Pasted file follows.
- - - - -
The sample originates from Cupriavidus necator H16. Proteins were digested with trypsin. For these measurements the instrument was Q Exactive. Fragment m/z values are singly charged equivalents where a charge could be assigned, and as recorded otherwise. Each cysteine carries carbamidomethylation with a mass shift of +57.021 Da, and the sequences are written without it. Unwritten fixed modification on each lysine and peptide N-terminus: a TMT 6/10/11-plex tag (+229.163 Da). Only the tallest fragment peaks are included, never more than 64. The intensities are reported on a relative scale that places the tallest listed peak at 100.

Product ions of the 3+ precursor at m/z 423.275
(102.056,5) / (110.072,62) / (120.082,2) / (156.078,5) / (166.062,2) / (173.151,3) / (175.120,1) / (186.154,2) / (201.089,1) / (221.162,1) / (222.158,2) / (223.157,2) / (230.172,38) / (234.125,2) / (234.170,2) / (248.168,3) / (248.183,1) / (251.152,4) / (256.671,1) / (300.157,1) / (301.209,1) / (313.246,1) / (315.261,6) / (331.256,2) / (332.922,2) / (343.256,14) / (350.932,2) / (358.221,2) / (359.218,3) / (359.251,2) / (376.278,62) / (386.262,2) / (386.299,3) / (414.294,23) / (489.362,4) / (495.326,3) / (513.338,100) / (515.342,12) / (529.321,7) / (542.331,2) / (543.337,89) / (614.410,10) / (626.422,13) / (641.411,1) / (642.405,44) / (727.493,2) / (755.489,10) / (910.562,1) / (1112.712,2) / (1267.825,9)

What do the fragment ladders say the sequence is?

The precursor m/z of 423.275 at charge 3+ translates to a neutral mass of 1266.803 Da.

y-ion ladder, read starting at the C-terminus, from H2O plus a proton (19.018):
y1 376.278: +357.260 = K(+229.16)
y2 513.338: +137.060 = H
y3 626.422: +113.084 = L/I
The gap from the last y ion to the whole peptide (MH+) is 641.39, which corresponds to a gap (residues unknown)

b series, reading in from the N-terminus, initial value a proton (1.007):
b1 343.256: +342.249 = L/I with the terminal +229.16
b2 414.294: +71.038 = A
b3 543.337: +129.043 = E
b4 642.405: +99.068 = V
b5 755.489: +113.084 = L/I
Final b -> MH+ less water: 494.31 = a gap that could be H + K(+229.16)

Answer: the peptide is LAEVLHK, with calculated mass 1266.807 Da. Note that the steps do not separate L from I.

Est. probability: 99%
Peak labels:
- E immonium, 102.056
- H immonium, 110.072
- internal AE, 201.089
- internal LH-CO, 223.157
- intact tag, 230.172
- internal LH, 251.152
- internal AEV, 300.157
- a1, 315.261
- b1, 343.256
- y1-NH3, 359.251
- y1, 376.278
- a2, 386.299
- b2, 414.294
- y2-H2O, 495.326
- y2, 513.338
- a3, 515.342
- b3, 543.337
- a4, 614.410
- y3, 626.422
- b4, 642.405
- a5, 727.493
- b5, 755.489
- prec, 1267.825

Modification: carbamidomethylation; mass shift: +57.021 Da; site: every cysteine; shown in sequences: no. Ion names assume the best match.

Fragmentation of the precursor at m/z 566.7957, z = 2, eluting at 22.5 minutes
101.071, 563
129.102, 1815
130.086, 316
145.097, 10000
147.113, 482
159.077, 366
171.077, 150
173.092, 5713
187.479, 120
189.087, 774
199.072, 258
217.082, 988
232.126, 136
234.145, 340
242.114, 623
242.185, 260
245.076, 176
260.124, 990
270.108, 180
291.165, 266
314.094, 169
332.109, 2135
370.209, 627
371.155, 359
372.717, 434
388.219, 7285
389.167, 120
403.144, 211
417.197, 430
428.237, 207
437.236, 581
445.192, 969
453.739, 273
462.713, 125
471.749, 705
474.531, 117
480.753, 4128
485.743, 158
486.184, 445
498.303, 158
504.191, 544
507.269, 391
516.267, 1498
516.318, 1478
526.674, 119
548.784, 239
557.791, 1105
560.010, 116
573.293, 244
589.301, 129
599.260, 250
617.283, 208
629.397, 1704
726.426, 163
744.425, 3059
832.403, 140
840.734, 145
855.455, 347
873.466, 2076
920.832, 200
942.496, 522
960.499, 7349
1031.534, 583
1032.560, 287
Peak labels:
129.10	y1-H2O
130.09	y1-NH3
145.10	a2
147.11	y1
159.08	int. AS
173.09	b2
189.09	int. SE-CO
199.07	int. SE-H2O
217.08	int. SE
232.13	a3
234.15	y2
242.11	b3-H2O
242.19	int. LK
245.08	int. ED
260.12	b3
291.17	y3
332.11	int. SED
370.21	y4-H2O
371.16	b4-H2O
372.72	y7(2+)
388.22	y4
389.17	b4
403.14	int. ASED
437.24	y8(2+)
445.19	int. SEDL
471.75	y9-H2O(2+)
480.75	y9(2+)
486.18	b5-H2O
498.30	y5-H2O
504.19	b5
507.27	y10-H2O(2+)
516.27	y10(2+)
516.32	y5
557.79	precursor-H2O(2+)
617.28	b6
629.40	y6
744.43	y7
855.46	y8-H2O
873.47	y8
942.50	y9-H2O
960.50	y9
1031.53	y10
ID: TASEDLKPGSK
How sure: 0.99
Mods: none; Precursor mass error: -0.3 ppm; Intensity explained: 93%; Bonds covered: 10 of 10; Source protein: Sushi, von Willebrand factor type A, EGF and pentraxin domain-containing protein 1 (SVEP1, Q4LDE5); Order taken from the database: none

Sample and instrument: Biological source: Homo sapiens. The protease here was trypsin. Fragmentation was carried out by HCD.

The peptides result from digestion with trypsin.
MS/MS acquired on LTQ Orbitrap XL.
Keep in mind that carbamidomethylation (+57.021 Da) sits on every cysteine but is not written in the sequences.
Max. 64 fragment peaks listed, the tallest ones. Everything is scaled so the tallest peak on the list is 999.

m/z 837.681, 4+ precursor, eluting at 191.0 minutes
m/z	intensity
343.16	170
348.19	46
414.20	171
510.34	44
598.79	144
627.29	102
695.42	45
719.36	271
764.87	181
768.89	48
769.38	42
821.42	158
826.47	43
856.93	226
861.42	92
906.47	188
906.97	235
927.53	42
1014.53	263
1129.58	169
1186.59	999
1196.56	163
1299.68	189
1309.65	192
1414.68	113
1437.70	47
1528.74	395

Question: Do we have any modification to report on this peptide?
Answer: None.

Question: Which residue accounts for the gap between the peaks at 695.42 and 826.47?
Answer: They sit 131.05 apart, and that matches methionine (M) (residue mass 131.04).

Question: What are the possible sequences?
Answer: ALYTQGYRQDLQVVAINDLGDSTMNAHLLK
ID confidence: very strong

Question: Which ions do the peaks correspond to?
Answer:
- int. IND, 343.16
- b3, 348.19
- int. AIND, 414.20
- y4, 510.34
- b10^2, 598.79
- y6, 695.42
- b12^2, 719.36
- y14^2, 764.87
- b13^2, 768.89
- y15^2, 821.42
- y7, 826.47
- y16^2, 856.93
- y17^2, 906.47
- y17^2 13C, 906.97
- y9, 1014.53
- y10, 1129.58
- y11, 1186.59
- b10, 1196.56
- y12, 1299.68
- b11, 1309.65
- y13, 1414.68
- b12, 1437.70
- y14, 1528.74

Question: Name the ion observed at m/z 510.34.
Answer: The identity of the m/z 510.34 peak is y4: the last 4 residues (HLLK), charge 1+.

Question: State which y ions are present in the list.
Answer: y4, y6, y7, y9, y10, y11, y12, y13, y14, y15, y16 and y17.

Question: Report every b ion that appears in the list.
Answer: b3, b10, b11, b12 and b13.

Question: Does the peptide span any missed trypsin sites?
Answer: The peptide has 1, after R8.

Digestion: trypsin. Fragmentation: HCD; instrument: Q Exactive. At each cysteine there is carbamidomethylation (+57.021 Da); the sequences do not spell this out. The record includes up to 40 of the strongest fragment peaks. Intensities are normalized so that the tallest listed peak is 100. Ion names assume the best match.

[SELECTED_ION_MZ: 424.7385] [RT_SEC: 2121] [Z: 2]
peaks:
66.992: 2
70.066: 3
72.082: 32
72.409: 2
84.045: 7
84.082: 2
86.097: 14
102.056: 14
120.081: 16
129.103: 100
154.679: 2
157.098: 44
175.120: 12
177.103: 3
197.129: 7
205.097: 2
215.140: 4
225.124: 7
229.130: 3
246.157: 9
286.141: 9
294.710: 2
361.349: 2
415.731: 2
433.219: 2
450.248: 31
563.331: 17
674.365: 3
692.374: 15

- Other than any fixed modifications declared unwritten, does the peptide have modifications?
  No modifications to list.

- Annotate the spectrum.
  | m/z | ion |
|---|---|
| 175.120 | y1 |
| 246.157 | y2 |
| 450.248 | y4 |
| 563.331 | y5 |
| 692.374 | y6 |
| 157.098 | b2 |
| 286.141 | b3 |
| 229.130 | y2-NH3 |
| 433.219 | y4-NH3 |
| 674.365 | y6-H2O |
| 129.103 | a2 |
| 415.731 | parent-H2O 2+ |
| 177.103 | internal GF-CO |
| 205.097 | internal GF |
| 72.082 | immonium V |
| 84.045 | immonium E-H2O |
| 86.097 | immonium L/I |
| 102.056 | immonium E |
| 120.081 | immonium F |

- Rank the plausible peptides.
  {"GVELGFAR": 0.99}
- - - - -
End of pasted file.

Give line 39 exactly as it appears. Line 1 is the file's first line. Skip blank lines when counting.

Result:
- y3, 626.422